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Grant Burge Wines seizing the dragon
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In a time of doom and gloom in international markets, businesses have got to take advantage of opportunities when they arise – even if it means meeting what appear to be impossible deadlines.
Commitment to achieve requires total dedication, which was evident as Grant Burge Wines enlisted troops from across the company to fill an enviable December export order to reach a newly signed customer in China before Chinese New Year.
Grant Burge Wines Export Sales Manager Rob Gordon said global negativity was at levels not seen in generations – particularly in Europe and the US.
“But there are limitless opportunities for businesses that can succeed in Asia – particularly in China, and Grant Burge Wines wants to be at the front end of that market growth,” he said.
Wine Australia forecasts the Chinese export market will overtake one billion litres by 2011–12. This would present enormous opportunities for wineries to increase market share from the total 2007–08 volume of 13.6 million litres.
At this time of year with export orders backed-up and ship space at a premium, it took a combined team effort to get the consignment ready.
Rolling up their sleeves to get the job sailing in time were the CEO Scott Tolhurst packing boxes, Trade Marketing Manager Karen Brown applying labels and Export Sales Manager Rob Gordon packing pallets, alongside the warehouse and logistics teams.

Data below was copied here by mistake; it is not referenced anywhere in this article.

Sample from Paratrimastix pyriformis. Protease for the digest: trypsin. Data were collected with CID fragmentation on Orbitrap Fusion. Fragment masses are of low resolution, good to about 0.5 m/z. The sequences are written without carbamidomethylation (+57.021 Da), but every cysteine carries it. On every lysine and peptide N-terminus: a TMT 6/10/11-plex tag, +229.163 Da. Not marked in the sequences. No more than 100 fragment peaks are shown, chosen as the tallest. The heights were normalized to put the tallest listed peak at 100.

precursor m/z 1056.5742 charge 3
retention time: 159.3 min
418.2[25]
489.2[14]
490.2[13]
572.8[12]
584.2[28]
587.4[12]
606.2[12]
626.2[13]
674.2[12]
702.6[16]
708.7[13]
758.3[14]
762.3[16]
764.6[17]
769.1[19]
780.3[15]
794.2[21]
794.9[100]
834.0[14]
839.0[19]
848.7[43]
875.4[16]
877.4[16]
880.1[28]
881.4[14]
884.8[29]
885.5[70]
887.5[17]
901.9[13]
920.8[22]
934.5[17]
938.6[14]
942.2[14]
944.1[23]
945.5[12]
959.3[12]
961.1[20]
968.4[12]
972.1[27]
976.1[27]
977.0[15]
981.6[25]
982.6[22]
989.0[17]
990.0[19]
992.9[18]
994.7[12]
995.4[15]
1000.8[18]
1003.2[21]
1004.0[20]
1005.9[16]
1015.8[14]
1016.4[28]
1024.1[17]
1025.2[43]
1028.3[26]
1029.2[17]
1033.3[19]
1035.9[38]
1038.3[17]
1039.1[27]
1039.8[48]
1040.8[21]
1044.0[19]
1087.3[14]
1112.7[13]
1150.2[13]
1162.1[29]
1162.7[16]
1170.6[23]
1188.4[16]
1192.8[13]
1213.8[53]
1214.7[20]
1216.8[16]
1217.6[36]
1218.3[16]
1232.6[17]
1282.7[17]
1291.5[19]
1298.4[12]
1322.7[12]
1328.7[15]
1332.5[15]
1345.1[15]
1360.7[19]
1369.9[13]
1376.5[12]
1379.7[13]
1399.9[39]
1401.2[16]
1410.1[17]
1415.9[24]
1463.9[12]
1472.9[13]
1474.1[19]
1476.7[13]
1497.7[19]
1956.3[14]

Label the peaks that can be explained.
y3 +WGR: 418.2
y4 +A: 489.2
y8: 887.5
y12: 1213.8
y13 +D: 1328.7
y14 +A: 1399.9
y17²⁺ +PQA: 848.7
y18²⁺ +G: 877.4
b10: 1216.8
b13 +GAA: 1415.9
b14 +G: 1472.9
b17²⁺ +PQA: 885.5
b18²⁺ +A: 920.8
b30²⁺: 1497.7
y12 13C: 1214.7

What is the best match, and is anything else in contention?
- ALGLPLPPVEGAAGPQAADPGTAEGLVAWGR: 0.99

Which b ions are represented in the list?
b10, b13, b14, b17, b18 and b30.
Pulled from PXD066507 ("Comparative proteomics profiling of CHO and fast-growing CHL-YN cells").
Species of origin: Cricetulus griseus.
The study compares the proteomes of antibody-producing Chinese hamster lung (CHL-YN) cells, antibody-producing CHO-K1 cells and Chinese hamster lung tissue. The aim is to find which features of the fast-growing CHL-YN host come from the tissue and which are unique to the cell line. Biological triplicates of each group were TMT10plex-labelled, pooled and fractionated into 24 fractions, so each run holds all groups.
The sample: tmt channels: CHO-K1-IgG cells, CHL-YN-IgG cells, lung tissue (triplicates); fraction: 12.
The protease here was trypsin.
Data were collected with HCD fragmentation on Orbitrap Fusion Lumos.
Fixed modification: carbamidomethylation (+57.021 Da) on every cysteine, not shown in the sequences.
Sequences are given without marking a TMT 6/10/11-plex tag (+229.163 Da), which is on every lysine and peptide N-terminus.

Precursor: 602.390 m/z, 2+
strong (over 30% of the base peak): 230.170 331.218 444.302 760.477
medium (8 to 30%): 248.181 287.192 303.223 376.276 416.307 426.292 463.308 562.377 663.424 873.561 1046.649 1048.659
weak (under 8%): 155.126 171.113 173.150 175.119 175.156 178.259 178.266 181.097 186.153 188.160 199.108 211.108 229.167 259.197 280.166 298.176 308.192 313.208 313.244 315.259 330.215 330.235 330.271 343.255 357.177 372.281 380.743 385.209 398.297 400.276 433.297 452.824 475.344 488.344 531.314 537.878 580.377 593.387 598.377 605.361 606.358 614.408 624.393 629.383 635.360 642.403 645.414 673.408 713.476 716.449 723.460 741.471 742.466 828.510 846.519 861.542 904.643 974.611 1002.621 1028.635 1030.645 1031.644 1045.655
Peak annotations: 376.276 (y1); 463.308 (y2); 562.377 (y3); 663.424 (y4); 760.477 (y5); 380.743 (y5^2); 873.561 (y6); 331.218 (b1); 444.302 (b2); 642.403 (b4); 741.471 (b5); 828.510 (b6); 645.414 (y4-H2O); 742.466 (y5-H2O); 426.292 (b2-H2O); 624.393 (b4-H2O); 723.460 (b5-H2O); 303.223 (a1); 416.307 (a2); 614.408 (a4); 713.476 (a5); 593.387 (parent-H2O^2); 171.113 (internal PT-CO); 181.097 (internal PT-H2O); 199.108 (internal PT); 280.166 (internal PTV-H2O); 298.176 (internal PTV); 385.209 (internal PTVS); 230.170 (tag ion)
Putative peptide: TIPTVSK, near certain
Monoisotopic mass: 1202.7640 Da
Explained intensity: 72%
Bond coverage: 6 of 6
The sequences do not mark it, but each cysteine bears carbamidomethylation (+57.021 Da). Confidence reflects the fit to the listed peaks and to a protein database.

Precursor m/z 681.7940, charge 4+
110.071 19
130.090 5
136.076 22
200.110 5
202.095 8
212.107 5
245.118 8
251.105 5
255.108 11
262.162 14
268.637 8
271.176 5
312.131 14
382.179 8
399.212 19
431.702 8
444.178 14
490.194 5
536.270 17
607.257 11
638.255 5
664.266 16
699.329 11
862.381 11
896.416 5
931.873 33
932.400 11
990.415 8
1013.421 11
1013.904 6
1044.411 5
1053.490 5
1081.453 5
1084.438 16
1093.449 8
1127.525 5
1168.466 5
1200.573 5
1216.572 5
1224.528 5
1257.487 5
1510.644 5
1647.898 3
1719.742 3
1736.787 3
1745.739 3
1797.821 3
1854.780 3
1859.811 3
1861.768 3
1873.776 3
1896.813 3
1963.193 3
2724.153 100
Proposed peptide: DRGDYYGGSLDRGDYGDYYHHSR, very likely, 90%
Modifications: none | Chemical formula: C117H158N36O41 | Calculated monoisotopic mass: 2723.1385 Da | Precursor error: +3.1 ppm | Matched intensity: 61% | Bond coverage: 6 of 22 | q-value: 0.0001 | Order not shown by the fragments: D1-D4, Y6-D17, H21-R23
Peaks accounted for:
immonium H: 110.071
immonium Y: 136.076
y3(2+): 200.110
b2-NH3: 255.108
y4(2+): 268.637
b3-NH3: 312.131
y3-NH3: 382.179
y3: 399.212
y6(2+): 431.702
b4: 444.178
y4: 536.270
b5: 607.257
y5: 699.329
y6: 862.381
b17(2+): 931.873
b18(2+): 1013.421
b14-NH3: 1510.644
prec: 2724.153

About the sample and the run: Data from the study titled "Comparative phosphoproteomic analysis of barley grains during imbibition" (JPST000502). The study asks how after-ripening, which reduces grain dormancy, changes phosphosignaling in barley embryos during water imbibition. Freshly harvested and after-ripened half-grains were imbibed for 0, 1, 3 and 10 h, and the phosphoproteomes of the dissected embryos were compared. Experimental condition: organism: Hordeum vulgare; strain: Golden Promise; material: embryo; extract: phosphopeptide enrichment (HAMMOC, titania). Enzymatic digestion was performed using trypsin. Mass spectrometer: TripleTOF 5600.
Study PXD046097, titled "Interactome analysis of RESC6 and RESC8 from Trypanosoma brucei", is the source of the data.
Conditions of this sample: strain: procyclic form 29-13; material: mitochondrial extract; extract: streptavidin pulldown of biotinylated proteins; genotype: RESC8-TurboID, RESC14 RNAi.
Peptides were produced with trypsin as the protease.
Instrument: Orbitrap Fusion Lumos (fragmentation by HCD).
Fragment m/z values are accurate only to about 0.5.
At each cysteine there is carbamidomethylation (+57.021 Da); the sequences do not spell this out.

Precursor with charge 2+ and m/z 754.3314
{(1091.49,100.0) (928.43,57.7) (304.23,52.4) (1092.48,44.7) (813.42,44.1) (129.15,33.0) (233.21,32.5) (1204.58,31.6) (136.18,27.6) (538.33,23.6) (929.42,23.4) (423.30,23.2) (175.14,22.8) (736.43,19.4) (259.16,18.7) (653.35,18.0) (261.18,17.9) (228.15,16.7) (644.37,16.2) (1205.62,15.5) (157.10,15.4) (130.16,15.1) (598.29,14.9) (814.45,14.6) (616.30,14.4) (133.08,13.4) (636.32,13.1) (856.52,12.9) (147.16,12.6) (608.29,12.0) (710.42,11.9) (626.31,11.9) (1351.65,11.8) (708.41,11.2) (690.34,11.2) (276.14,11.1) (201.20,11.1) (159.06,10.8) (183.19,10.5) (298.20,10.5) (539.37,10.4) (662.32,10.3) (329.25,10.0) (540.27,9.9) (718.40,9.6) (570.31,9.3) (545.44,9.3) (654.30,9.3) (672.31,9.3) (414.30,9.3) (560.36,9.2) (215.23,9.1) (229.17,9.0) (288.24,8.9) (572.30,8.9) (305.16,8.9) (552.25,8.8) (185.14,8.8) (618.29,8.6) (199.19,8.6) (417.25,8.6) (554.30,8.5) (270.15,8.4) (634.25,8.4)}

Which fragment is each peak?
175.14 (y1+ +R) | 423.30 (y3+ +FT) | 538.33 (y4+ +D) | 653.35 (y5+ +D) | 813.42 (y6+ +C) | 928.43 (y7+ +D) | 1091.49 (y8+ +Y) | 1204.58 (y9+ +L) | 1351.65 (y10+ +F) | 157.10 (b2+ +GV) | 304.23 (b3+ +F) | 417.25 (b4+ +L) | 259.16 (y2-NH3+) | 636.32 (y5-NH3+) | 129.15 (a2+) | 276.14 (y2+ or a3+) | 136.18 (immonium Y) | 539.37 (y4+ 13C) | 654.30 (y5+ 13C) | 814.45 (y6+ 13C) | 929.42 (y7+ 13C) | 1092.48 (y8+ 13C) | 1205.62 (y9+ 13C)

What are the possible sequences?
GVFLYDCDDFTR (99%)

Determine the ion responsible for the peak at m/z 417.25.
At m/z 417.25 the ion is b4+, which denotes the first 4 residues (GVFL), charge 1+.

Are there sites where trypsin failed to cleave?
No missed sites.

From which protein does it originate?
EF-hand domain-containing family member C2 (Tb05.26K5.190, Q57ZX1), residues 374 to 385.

“The beauty of a family-owned company is that everyone is passionate about the brand and willing to get their hands dirty and chip-in when work needs to be done – and we will do whatever it takes to meet our customers’ needs,” said Rob.
“It is actually very difficult to take advantage of the many opportunities in Asia. A lot of people think it’s a walk in the park when you have such a huge market like China with 1.3 billion people, but it is very different to doing business in the traditional markets like the US or UK.”
“Many Australian companies are trying to make inroads in China, but to be effective you need a lot of commitment – physically, financially and mentally,” said Rob.
“In addition to that we need to be mindful of the cultural differences that vary throughout regions and with such a large geographic area there is a complex network of logistical issues.”
“There are big opportunities if you can meet these challenges successfully. Because we were able to meet this tight deadline of Chinese New Year (January 26,2009), the customer has already placed an immediate follow up order that is even larger than the first.”
In the year ending August 2008, the value of exports to Asia grew by 6% to $262 million. China leads this growth with a 17% rise in the 12 months to $61.8 million – six times the 2004–05 value, and the volume was up 618% from 2004–05.